The past couple of months of Phage Hunting has somewhat turned into a blurry concoction of repeating similar lab tasks in hopes of getting similar results that indicate that something is working. Sometimes it’s difficult to lose sight of what that something is exactly. Almost as if by magic results just appear and it’s easy to not fully think about what they mean. By going through the motions it’s easy to miss the significance of what this class is really showing us. The plaques aren’t just little clearings in bacteria, well okay I guess they are, but they’re where a phage decided to set up shop, to live and eat and reproduce. And these plaques aren’t simply just indication of something working, they’re indication of purification of a phage that may ultimately lead to being able to add my phage to a database. And this database may one day lead to the development of new medical therapies to treat disease, or may help an epidemiologist understand the biodiversity in the phage world. Wow. That’s a lot bigger than just some clear spots on a fuzzy bacterial lawn, but that’s what we, as phage hunters, must keep our eyes on.

It honestly feels horrible when you get out your plates, and they look weird. And they smell weird. And they have e.coli, and you want to scream because now you’re behind 3 days and very confused what went wrong. But you just have to keep going through the motions, while keeping your eyes on the bigger picture. Yes I’m getting VERY sick of plating dilutions, but seeing my phage on the database will make it worth it. Knowing that I have made a contribution to a larger scientific community will make the trials and tribulations of this class worth it in the end. You start to feel a sense of ownership with your phage, almost like a puppy, and when it behaves, you feel proud and when it doesn’t, you want to scold it. But in the end it’s best to just keep your cool, go through the motions once again, and remember what the end goal is.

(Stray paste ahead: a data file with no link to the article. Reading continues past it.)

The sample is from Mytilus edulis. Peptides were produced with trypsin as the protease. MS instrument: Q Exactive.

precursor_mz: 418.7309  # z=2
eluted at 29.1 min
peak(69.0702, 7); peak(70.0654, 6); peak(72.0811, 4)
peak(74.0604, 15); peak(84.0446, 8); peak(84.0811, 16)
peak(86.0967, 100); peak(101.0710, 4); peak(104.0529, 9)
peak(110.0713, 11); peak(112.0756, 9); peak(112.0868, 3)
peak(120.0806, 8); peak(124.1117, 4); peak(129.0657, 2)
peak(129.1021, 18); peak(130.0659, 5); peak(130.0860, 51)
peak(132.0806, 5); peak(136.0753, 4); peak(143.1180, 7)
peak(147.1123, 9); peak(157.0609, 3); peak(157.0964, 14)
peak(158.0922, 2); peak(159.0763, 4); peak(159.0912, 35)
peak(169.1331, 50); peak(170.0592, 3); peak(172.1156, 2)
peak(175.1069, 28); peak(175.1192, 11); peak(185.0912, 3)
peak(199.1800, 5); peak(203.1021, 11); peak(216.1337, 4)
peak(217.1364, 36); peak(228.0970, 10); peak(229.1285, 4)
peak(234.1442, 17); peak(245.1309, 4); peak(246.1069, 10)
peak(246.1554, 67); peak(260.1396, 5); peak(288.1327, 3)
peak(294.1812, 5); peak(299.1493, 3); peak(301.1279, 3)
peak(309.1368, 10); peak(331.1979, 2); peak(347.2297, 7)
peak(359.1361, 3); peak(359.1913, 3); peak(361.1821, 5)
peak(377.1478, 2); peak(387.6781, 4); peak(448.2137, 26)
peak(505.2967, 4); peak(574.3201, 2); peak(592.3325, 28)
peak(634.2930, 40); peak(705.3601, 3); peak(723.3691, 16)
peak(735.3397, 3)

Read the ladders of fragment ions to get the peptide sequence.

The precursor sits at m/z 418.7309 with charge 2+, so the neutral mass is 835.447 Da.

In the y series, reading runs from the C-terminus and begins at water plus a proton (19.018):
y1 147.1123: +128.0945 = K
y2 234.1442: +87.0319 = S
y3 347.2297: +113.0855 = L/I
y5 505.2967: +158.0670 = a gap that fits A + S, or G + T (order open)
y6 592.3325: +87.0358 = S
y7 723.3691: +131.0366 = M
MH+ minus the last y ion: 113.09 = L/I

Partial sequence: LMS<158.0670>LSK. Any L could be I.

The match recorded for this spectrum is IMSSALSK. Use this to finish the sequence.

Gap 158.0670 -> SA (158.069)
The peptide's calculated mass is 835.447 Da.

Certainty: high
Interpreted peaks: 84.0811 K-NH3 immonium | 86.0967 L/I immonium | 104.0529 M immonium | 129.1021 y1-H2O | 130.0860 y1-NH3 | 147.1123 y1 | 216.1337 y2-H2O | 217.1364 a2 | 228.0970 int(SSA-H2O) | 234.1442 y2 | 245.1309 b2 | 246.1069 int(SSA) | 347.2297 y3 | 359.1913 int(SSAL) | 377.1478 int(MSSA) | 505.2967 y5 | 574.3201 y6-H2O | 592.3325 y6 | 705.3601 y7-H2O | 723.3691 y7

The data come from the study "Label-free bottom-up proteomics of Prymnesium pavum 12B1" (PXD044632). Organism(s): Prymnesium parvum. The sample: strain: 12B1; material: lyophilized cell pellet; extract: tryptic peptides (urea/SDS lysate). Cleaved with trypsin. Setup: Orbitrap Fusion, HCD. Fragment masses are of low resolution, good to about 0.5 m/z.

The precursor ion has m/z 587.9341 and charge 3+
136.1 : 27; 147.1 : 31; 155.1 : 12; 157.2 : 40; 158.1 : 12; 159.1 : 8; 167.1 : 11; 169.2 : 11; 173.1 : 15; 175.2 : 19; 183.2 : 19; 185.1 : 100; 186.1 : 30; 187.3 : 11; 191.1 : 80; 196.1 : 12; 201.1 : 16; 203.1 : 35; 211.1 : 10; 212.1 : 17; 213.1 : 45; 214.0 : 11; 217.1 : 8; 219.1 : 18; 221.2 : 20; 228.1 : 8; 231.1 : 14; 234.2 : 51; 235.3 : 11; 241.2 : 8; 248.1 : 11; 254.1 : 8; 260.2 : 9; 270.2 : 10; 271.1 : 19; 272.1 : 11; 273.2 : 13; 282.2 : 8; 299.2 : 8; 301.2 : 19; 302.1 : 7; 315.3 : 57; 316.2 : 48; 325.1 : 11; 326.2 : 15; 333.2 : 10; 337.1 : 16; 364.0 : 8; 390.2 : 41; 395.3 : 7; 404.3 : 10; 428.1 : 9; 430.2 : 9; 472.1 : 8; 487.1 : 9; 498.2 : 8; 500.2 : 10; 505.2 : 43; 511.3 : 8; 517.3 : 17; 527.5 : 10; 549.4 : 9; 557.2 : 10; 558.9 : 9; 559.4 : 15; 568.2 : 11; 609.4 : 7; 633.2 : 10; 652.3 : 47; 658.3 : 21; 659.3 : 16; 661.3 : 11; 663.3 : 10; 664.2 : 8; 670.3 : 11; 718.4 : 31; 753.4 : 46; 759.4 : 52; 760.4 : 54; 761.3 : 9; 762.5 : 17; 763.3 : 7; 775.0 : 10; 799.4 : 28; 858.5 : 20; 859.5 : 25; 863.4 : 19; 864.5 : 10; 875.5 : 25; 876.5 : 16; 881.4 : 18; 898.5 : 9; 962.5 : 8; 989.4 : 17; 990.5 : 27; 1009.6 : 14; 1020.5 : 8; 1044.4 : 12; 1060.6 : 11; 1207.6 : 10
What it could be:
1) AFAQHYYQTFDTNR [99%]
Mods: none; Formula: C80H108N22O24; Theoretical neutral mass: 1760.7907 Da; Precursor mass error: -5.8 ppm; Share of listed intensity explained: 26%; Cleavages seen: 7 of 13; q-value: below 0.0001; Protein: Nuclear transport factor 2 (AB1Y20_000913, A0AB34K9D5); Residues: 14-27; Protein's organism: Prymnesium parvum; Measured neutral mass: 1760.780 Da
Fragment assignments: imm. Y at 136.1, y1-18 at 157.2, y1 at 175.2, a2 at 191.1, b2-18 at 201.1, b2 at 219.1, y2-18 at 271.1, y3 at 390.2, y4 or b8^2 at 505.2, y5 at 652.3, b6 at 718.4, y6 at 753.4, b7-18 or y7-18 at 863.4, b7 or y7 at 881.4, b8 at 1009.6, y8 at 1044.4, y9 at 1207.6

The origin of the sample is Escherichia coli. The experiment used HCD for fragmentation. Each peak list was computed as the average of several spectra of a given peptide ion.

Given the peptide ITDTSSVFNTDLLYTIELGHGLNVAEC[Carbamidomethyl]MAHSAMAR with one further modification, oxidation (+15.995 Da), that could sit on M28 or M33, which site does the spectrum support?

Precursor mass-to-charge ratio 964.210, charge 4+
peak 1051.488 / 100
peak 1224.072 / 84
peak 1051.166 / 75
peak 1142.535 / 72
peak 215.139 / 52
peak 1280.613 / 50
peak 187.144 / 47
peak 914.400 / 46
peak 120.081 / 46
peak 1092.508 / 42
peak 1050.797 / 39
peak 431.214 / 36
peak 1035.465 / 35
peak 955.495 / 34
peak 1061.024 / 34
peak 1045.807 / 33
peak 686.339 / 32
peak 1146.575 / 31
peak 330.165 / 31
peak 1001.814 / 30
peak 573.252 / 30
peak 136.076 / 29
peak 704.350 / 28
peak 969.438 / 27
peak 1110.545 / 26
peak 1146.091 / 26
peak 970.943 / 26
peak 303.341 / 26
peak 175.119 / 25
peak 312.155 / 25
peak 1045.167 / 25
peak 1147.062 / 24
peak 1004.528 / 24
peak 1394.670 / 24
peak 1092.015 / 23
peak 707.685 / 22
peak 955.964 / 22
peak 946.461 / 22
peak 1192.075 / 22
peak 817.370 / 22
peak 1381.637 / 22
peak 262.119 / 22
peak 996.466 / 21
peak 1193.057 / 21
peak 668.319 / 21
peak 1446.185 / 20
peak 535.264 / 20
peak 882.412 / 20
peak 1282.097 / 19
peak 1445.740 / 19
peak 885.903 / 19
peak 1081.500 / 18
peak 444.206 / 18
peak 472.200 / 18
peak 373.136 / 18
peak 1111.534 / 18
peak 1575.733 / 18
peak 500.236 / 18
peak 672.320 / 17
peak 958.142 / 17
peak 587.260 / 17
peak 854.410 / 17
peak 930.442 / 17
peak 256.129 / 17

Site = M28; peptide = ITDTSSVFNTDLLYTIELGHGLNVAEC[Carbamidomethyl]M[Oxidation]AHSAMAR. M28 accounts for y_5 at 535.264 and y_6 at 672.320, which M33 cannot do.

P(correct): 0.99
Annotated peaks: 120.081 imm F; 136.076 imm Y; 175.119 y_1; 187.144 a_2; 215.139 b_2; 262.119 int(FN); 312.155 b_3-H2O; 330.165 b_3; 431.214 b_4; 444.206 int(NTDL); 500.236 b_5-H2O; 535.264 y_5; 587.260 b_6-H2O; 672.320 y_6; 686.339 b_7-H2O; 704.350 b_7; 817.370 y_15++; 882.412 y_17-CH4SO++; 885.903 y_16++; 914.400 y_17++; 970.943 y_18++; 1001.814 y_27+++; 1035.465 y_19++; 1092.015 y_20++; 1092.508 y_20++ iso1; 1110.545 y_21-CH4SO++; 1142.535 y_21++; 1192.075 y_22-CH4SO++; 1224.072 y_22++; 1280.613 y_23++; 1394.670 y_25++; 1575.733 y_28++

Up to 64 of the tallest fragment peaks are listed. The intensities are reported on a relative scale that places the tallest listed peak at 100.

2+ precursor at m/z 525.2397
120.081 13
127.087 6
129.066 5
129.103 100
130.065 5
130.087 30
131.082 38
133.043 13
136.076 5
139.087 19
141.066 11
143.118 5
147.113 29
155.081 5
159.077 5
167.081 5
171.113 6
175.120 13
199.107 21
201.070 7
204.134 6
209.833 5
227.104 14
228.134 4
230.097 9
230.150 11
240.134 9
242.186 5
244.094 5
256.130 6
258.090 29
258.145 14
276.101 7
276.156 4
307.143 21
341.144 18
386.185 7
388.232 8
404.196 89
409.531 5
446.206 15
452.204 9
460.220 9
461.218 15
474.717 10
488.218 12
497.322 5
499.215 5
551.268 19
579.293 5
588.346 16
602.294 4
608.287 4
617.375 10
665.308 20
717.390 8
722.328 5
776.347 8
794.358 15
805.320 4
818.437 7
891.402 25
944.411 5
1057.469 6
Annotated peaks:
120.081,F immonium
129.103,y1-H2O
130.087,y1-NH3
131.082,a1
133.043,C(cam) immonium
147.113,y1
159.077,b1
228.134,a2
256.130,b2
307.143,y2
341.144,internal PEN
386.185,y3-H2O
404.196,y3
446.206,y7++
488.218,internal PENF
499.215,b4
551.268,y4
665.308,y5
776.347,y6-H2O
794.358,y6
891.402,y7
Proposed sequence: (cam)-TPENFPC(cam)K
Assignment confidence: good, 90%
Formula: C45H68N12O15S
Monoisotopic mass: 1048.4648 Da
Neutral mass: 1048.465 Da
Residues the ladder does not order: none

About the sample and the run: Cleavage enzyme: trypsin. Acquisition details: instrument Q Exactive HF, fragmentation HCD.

Tomorrow in lab I will take my HTL to do electron microscopy. Suddenly this mythical lab technique only read about in high school biology class has a purpose, and a very important purpose to my phage hunt. By using this insanely amazing technique, I will hopefully obtain a picture of my puppy, errrr excuse me, I mean phage.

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Do I dare?

As an 18 year old freshman born and raised in Los Angeles, attending Johns Hopkins University was a dream come true.  Traveling across the nation to one of the world’s leading research institutions, and I, this wide eyed freshman had the opportunity to discover my very own…dun dun dun…bacteriophage!  True, I recalled the very fundamental background regarding bacteriophages from AP Biology but that material was minimal.  Little did I know that I would soon embark on an entrancing scientific quest.